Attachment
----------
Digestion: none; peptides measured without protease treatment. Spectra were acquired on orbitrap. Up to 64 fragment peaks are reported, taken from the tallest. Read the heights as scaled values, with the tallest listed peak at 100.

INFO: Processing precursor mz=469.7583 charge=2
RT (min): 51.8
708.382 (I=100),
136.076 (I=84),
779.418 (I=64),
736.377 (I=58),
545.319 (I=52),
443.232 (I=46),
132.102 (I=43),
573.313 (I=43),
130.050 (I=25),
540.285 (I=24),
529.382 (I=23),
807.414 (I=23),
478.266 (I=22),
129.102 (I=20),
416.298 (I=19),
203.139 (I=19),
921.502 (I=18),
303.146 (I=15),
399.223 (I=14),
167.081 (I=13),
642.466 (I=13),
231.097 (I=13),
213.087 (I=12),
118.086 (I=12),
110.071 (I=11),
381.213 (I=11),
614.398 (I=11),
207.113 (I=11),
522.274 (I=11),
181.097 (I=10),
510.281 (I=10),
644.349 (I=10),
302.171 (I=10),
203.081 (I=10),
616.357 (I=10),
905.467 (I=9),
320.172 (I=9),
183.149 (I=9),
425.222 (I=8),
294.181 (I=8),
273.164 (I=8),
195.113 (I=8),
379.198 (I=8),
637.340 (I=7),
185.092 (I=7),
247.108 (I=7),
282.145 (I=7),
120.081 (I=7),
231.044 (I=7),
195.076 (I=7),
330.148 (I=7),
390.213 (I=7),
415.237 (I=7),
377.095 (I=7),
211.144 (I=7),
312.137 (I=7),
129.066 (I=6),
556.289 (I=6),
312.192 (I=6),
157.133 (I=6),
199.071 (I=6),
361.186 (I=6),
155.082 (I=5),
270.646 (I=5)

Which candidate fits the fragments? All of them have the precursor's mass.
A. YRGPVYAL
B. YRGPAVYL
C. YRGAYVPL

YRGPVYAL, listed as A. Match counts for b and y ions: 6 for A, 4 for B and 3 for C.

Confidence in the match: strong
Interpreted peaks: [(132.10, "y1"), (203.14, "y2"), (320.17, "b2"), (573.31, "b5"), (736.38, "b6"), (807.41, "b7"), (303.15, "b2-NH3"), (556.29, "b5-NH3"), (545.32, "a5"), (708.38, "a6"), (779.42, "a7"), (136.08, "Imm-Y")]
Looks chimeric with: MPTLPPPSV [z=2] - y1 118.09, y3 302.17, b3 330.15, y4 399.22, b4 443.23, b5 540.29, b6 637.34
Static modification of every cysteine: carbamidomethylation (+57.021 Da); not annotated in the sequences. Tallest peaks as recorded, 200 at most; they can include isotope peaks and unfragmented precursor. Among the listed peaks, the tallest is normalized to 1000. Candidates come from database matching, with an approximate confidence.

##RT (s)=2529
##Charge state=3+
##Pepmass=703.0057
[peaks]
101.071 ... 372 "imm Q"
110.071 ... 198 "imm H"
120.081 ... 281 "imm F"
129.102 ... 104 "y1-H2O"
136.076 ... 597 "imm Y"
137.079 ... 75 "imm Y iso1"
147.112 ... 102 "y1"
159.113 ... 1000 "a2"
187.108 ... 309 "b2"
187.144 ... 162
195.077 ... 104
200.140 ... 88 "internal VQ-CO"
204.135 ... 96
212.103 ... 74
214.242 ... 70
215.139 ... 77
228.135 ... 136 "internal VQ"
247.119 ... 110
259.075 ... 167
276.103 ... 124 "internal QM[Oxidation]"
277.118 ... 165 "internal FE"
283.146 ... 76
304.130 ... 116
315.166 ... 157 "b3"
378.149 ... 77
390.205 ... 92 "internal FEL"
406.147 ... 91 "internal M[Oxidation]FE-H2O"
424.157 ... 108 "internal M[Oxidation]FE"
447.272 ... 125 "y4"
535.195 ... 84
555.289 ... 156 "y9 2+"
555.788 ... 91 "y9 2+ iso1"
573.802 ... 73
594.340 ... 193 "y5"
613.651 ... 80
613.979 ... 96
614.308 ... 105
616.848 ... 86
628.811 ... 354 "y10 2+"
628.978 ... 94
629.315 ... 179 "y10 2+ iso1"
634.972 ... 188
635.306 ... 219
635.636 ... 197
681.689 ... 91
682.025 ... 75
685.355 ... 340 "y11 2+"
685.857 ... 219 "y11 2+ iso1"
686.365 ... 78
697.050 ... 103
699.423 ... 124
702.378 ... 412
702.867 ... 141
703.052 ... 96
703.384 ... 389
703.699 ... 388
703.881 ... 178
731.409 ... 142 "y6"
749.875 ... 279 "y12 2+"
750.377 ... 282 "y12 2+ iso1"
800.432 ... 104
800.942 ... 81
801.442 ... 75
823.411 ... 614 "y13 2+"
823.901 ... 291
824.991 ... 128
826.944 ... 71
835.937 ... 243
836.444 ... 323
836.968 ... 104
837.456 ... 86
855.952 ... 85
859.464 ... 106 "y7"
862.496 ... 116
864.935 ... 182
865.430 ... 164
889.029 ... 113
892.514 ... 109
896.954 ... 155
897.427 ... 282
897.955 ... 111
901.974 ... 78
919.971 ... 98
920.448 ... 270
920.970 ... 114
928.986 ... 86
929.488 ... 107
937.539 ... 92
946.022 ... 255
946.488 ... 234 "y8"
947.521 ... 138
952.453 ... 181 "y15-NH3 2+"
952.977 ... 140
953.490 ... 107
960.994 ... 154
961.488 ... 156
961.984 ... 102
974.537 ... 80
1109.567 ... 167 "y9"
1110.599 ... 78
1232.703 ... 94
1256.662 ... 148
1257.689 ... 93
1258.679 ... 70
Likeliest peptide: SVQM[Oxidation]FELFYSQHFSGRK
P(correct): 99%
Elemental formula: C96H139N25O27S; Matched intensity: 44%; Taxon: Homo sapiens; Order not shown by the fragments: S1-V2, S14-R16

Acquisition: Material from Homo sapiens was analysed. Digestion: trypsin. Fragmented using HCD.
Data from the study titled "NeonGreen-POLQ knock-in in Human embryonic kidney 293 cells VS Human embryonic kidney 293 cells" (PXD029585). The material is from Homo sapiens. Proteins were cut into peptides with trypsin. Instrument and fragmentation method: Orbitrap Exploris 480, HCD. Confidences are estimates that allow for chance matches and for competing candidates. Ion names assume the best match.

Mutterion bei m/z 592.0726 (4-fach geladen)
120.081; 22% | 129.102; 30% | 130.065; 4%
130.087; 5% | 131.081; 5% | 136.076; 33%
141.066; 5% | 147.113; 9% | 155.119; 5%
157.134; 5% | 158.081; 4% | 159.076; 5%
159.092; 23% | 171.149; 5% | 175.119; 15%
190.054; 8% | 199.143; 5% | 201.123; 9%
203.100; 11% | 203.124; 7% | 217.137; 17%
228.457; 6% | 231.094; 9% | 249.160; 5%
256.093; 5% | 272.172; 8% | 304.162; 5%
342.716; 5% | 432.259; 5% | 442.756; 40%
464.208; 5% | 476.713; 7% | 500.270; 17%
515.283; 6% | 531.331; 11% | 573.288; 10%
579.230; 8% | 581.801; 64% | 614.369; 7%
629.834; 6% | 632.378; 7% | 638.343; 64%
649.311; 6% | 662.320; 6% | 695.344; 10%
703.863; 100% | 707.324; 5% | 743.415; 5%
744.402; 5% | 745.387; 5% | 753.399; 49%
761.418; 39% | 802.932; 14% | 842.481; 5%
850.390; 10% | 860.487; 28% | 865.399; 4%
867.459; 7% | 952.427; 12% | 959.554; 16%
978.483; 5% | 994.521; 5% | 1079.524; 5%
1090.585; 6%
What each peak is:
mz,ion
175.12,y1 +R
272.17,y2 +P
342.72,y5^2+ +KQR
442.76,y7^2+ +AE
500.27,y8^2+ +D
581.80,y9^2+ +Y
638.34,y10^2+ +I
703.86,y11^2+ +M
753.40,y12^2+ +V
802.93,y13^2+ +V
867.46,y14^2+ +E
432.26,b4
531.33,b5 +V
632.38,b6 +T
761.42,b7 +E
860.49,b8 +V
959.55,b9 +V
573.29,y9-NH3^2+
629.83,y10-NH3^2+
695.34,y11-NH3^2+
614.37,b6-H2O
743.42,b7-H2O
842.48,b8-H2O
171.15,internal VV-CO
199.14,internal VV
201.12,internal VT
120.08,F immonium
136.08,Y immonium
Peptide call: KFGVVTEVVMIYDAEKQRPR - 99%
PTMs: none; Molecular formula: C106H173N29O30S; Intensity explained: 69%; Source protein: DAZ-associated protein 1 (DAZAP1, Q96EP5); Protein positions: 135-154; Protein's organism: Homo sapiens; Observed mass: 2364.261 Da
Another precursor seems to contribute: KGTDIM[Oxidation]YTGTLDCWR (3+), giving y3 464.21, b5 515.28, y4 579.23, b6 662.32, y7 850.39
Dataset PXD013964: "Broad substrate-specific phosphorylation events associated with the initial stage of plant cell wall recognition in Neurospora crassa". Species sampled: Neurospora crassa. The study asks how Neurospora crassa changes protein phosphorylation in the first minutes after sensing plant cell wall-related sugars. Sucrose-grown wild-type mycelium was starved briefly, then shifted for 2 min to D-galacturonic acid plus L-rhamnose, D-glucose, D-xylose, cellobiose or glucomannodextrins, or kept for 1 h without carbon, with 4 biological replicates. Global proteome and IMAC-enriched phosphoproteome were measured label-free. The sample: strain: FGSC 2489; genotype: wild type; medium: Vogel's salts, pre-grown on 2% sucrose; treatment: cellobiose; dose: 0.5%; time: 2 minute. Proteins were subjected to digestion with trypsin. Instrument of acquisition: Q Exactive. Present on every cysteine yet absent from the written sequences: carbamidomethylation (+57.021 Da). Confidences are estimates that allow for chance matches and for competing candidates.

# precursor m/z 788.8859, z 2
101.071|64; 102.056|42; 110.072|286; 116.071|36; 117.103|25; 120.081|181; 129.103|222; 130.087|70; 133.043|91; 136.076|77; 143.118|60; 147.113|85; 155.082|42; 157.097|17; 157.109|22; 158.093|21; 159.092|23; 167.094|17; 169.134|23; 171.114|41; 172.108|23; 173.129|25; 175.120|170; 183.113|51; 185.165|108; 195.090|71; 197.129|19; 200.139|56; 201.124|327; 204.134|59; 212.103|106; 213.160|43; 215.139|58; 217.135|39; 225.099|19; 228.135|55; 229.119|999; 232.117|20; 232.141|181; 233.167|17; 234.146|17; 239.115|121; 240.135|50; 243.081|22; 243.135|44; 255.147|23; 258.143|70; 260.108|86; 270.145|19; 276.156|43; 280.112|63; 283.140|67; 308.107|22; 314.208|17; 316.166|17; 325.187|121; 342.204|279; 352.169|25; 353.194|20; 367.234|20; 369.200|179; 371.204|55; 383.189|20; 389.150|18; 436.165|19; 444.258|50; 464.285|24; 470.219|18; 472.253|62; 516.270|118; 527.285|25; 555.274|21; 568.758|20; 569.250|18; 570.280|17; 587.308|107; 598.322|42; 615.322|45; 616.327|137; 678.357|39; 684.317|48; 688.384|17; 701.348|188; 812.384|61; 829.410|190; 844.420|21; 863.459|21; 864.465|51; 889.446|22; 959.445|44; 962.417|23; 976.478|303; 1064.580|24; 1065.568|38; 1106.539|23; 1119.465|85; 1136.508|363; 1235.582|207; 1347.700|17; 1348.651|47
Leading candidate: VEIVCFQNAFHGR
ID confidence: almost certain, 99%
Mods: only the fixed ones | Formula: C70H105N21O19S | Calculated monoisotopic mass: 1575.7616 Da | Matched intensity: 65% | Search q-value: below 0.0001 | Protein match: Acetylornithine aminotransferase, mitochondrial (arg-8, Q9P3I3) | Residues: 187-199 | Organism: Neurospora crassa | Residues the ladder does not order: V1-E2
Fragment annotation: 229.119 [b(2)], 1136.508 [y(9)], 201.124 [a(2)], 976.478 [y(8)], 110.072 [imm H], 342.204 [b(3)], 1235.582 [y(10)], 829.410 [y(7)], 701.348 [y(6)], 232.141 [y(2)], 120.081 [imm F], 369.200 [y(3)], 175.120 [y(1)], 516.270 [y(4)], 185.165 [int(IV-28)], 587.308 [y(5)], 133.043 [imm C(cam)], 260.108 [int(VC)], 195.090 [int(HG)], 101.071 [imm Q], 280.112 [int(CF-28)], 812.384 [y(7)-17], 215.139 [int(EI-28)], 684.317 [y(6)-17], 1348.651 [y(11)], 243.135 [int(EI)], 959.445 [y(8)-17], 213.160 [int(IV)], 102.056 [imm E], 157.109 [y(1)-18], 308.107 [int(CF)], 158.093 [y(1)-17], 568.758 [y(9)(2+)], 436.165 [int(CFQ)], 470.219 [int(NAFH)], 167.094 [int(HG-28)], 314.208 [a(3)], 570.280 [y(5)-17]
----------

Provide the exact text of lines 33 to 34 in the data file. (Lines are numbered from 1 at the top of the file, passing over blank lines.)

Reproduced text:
181.097 (I=10),
510.281 (I=10),